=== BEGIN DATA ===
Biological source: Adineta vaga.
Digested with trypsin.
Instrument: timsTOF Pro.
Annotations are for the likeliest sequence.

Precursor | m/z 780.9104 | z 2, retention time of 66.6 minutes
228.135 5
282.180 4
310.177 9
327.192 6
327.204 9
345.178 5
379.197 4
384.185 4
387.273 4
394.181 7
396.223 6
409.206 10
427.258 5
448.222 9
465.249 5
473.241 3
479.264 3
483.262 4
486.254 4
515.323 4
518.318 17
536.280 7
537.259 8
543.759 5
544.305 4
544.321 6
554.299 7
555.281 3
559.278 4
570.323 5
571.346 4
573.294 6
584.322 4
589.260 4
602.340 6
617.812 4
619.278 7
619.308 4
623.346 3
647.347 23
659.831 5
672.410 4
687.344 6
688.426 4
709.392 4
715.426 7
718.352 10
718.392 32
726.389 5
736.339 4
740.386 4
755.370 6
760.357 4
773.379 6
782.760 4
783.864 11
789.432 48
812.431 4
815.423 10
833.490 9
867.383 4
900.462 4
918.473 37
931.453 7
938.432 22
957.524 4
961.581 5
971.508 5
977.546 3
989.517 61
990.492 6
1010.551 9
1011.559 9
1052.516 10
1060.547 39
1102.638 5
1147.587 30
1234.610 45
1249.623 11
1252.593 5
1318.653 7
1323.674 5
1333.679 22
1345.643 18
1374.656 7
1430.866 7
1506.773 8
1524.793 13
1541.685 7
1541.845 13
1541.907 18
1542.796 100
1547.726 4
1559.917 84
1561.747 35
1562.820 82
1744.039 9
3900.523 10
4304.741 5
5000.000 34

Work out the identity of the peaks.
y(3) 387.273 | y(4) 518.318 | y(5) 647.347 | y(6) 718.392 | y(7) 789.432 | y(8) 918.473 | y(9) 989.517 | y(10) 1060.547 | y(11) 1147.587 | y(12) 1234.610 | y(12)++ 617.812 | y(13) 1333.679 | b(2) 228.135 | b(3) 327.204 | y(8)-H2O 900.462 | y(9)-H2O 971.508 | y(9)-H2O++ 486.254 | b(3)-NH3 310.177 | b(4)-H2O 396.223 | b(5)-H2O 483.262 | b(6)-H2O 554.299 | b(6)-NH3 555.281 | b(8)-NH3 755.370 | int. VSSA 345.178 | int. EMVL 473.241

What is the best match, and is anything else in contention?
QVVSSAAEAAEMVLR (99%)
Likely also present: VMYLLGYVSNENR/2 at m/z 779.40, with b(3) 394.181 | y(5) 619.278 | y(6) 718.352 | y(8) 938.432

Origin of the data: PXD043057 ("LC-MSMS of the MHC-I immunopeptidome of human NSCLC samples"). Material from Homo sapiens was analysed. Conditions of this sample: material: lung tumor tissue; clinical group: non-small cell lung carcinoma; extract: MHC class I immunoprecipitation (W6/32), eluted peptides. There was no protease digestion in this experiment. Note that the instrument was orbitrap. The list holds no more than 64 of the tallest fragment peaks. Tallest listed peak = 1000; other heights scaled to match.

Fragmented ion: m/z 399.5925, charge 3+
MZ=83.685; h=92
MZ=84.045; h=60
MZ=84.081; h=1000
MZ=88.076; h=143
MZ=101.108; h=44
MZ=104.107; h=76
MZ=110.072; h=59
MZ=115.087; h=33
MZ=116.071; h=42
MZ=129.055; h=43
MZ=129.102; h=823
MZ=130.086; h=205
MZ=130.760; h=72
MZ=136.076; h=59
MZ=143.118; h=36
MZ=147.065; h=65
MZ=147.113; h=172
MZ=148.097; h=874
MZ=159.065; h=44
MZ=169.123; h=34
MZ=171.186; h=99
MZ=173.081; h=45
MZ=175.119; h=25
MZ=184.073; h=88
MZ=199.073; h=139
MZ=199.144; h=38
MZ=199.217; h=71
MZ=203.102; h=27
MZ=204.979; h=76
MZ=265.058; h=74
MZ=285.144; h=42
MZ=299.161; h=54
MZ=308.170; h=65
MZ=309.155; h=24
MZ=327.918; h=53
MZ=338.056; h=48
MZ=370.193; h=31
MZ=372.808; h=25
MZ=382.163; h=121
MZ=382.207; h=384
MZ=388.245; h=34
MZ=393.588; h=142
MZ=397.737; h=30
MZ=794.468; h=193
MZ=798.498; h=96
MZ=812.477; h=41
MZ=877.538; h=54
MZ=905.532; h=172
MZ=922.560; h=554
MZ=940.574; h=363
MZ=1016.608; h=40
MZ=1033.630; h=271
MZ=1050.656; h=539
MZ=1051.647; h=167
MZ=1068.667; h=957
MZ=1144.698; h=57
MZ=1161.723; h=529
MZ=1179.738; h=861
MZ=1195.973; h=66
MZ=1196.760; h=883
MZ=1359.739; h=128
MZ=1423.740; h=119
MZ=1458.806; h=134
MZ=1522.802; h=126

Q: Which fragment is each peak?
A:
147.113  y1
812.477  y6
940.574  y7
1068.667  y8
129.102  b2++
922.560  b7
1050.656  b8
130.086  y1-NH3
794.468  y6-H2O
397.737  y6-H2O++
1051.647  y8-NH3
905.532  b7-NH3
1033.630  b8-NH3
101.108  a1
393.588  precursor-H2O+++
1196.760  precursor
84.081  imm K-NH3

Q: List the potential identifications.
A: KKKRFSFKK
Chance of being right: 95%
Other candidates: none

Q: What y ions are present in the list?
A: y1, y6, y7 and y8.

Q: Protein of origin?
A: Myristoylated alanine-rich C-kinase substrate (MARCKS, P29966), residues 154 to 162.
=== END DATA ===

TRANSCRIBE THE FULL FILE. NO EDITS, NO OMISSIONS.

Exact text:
Biological source: Adineta vaga.
Digested with trypsin.
Instrument: timsTOF Pro.
Annotations are for the likeliest sequence.

Precursor | m/z 780.9104 | z 2, retention time of 66.6 minutes
228.135 5
282.180 4
310.177 9
327.192 6
327.204 9
345.178 5
379.197 4
384.185 4
387.273 4
394.181 7
396.223 6
409.206 10
427.258 5
448.222 9
465.249 5
473.241 3
479.264 3
483.262 4
486.254 4
515.323 4
518.318 17
536.280 7
537.259 8
543.759 5
544.305 4
544.321 6
554.299 7
555.281 3
559.278 4
570.323 5
571.346 4
573.294 6
584.322 4
589.260 4
602.340 6
617.812 4
619.278 7
619.308 4
623.346 3
647.347 23
659.831 5
672.410 4
687.344 6
688.426 4
709.392 4
715.426 7
718.352 10
718.392 32
726.389 5
736.339 4
740.386 4
755.370 6
760.357 4
773.379 6
782.760 4
783.864 11
789.432 48
812.431 4
815.423 10
833.490 9
867.383 4
900.462 4
918.473 37
931.453 7
938.432 22
957.524 4
961.581 5
971.508 5
977.546 3
989.517 61
990.492 6
1010.551 9
1011.559 9
1052.516 10
1060.547 39
1102.638 5
1147.587 30
1234.610 45
1249.623 11
1252.593 5
1318.653 7
1323.674 5
1333.679 22
1345.643 18
1374.656 7
1430.866 7
1506.773 8
1524.793 13
1541.685 7
1541.845 13
1541.907 18
1542.796 100
1547.726 4
1559.917 84
1561.747 35
1562.820 82
1744.039 9
3900.523 10
4304.741 5
5000.000 34

Work out the identity of the peaks.
y(3) 387.273 | y(4) 518.318 | y(5) 647.347 | y(6) 718.392 | y(7) 789.432 | y(8) 918.473 | y(9) 989.517 | y(10) 1060.547 | y(11) 1147.587 | y(12) 1234.610 | y(12)++ 617.812 | y(13) 1333.679 | b(2) 228.135 | b(3) 327.204 | y(8)-H2O 900.462 | y(9)-H2O 971.508 | y(9)-H2O++ 486.254 | b(3)-NH3 310.177 | b(4)-H2O 396.223 | b(5)-H2O 483.262 | b(6)-H2O 554.299 | b(6)-NH3 555.281 | b(8)-NH3 755.370 | int. VSSA 345.178 | int. EMVL 473.241

What is the best match, and is anything else in contention?
QVVSSAAEAAEMVLR (99%)
Likely also present: VMYLLGYVSNENR/2 at m/z 779.40, with b(3) 394.181 | y(5) 619.278 | y(6) 718.352 | y(8) 938.432

Origin of the data: PXD043057 ("LC-MSMS of the MHC-I immunopeptidome of human NSCLC samples"). Material from Homo sapiens was analysed. Conditions of this sample: material: lung tumor tissue; clinical group: non-small cell lung carcinoma; extract: MHC class I immunoprecipitation (W6/32), eluted peptides. There was no protease digestion in this experiment. Note that the instrument was orbitrap. The list holds no more than 64 of the tallest fragment peaks. Tallest listed peak = 1000; other heights scaled to match.

Fragmented ion: m/z 399.5925, charge 3+
MZ=83.685; h=92
MZ=84.045; h=60
MZ=84.081; h=1000
MZ=88.076; h=143
MZ=101.108; h=44
MZ=104.107; h=76
MZ=110.072; h=59
MZ=115.087; h=33
MZ=116.071; h=42
MZ=129.055; h=43
MZ=129.102; h=823
MZ=130.086; h=205
MZ=130.760; h=72
MZ=136.076; h=59
MZ=143.118; h=36
MZ=147.065; h=65
MZ=147.113; h=172
MZ=148.097; h=874
MZ=159.065; h=44
MZ=169.123; h=34
MZ=171.186; h=99
MZ=173.081; h=45
MZ=175.119; h=25
MZ=184.073; h=88
MZ=199.073; h=139
MZ=199.144; h=38
MZ=199.217; h=71
MZ=203.102; h=27
MZ=204.979; h=76
MZ=265.058; h=74
MZ=285.144; h=42
MZ=299.161; h=54
MZ=308.170; h=65
MZ=309.155; h=24
MZ=327.918; h=53
MZ=338.056; h=48
MZ=370.193; h=31
MZ=372.808; h=25
MZ=382.163; h=121
MZ=382.207; h=384
MZ=388.245; h=34
MZ=393.588; h=142
MZ=397.737; h=30
MZ=794.468; h=193
MZ=798.498; h=96
MZ=812.477; h=41
MZ=877.538; h=54
MZ=905.532; h=172
MZ=922.560; h=554
MZ=940.574; h=363
MZ=1016.608; h=40
MZ=1033.630; h=271
MZ=1050.656; h=539
MZ=1051.647; h=167
MZ=1068.667; h=957
MZ=1144.698; h=57
MZ=1161.723; h=529
MZ=1179.738; h=861
MZ=1195.973; h=66
MZ=1196.760; h=883
MZ=1359.739; h=128
MZ=1423.740; h=119
MZ=1458.806; h=134
MZ=1522.802; h=126

Q: Which fragment is each peak?
A:
147.113  y1
812.477  y6
940.574  y7
1068.667  y8
129.102  b2++
922.560  b7
1050.656  b8
130.086  y1-NH3
794.468  y6-H2O
397.737  y6-H2O++
1051.647  y8-NH3
905.532  b7-NH3
1033.630  b8-NH3
101.108  a1
393.588  precursor-H2O+++
1196.760  precursor
84.081  imm K-NH3

Q: List the potential identifications.
A: KKKRFSFKK
Chance of being right: 95%
Other candidates: none

Q: What y ions are present in the list?
A: y1, y6, y7 and y8.

Q: Protein of origin?
A: Myristoylated alanine-rich C-kinase substrate (MARCKS, P29966), residues 154 to 162.